Another Life: Leave those dandelions alone – they’re bumblebees’ breakfast

Without bees we’d lose much of the choice on our supermarket food shelves: 4,000 of Europe’s vegetable varieties exist thanks to pollination

Dandelions: we treat them as weeds, but these golden wild flowers are an important source of food for a vital insect. Illustration: Michael Viney

Dandelions: we treat them as weeds, but these golden wild flowers are an important source of food for a vital insect. Illustration: Michael Viney

 

An annual spring communion with the polytunnel’s visiting bumblebees found me in a bright-blue T-shirt, the tunnel’s rising warmth having stripped me of anorak and jumper. The big fluffy queens of Bombus terrestris paused from cutting holes in the backs of broad-bean flowers, the better to suck out their nectar, and came over to buzz me closely, circling like biplanes on reconnaissance in the first World War.

The attraction was my T-shirt’s colour, this confirmed by the bees’ exploration of the even more vivid blue of the label on a bucket of chicken manure. A bit of purple, I am told scientifically, might have offered even more promise. This streaks the bold black-and-white blossoms of the beans, and our bed of purple cranesbill geraniums will soon be thronged with bees for weeks.

How odd, then, that bright yellow is the colour of the first spring wild flowers: celandines, primroses, dandelions. Dandelions, above all, their florets oozing nectar, set the beeline for Bombus when she emerges, hungry for breakfast, from winter hibernation.

Another study, from Cambridge University, decided that flowers with colours standing out boldly from their background are the most important to foraging bumblebees, and dandelions certainly fit that bill. Conquering prejudice, I now welcome their golden glow, so early in a chilly March.

That’s certainly the choice of the important All-Ireland Pollinator Plan 2015-2020, now supported by some 20 government agencies and NGOs, north and south. Allowing dandelions to grow around the farm is just one proposal in a document abounding in practical targets. These borrow international initiatives, as the human world faces up to the crisis of losing much of the abundant choice on supermarket food shelves. (Some 4,000 of Europe’s vegetable varieties exist thanks to pollination by bees.)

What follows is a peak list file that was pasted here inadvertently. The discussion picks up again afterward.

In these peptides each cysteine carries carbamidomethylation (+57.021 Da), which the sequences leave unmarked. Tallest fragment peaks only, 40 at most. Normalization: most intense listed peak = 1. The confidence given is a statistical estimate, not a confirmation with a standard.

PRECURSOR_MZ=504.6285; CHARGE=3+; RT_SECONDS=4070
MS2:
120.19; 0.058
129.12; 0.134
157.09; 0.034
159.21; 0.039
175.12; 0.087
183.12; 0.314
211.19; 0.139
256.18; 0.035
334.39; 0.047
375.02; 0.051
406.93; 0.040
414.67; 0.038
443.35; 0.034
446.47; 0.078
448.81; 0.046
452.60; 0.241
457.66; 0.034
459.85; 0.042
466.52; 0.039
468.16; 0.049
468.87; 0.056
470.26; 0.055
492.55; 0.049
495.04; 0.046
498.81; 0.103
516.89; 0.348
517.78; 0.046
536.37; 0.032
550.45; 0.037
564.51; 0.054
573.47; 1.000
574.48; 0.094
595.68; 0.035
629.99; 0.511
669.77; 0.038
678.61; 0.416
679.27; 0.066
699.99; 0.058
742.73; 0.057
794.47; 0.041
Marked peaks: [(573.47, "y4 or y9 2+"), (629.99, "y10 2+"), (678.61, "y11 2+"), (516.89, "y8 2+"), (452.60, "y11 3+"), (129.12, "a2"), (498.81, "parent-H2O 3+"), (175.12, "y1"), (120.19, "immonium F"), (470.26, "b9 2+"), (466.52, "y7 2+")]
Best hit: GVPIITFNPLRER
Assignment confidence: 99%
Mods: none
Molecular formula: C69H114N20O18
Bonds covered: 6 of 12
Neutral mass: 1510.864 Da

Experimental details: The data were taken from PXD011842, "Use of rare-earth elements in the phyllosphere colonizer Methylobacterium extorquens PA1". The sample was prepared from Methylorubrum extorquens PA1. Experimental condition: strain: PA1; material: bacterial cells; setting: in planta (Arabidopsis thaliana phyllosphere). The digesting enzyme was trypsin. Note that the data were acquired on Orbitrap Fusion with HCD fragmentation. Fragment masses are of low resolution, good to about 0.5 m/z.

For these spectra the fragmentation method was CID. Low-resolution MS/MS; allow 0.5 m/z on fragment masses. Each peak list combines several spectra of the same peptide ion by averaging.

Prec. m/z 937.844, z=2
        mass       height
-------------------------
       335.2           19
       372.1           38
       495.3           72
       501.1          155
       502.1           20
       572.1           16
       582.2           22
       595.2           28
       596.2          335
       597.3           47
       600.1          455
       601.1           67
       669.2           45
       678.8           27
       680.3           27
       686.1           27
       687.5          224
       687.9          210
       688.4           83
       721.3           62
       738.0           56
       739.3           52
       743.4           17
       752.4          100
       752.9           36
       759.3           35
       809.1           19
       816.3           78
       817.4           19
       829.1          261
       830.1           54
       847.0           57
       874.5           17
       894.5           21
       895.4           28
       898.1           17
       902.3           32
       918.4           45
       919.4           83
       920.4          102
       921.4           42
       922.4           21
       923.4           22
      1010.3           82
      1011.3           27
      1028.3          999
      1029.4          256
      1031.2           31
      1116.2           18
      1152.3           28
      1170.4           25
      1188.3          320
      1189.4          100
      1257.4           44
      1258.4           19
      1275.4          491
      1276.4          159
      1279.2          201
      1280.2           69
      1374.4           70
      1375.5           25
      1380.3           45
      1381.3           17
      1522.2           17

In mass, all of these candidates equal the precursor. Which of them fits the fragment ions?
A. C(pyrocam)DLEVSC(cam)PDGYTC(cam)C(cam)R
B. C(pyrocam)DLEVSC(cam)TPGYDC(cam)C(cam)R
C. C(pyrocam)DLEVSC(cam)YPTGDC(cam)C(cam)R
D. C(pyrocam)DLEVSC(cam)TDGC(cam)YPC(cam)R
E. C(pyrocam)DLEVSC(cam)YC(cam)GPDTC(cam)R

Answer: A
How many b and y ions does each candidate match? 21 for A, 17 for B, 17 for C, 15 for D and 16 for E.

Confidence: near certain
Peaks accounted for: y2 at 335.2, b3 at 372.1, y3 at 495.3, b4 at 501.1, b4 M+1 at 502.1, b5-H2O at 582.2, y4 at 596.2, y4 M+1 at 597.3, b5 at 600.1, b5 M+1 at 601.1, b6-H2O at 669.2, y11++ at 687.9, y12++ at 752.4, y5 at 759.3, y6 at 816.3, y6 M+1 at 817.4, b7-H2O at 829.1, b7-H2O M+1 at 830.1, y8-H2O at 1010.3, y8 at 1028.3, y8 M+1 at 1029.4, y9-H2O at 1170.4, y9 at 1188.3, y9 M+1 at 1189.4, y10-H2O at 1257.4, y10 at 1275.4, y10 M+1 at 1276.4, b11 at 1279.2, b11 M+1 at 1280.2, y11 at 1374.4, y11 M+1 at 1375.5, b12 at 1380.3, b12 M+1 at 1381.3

Among the plan’s model examples, all backed by scientific trials, are planting road verges with native grasses and flowers (as in the US), bringing reed-stem nest boxes into farmland (as in Germany), and bringing solitary bees into urban gardens with artificial nests of bamboo or drilled wood (as in the UK). The list goes on, through the need to save or create wild-flower meadows, flowering hedgerows and field margins, and more bee-friendly strips between fields of crops and prairies of flowerless grass.

The decline of honeybees in Ireland has been largely caused by the presence of the varroa parasite on imported queens, so the losses among the principal wild pollinators are even more troubling. A third of our 20 kinds of bumblebee are threatened with extinction, plus a similar share of our 76 species of solitary bee and about a fifth of our 180 hoverfly species. For the past 20 years Ireland’s commercial polytunnel growers of around-the-year strawberries have been importing colonies of Bombus terrestris from Europe, bringing with them the risk of introducing new disease if they escape.

Mine, of course, flew in the tunnel door from the Wild Atlantic Way with a resonant Thallabawn buzz. They are also remote from pesticides, in particular the neonicotinoids, in widespread use to control aphids on vegetable crops and beetles on rapeseed. Ireland abstained from the EU vote in 2013 banning three of the “neonics”, citing lack of Irish field research on their impacts.

The ban has yet to be made permanent, but the latest negative finding internationally, from two Scottish universities, shows that even low levels of neonicotinoids impair bee brain cells and cut numbers by half in bumblebee colonies. The new pollinator plan acknowledges the lack of Irish field research but notes an unsurprising finding by Trinity College Dublin in 2011 that Irish organic dairy farms have higher numbers of both flowers and insects.

The plan was developed by an impressively broad steering group, drawn from government agricultural departments north and south, Teagasc, environmental agencies, the National Roads Authority, schools and gardening groups, Tidy Towns, beekeepers and more – everyone, it seems, except the farming organisations, surely “key stakeholders” in such a “shared plan of action”. Perhaps they will have offered some commitment before final publication, later this summer.

Meanwhile, a model of community action is offered by a group in Limerick who have enriched a derelict stretch of the city centre with a bee-friendly garden in which to sit. They have also used it for a wild-bee exhibition and workshops, and have had the National Biodiversity Centre train a score of bumblebee surveyors to monitor species and numbers across the county. (Go to limericksbuzzing.ie.)

“Homelessness”, as the pollinator plan puts it, is the number one threat to bees, as the intensification of farming wipes out their natural habitats. But hunger comes next, as towns and gardens are emptied of the wild flowers we call weeds. Let’s leave more dandelions in the cracks, for a start.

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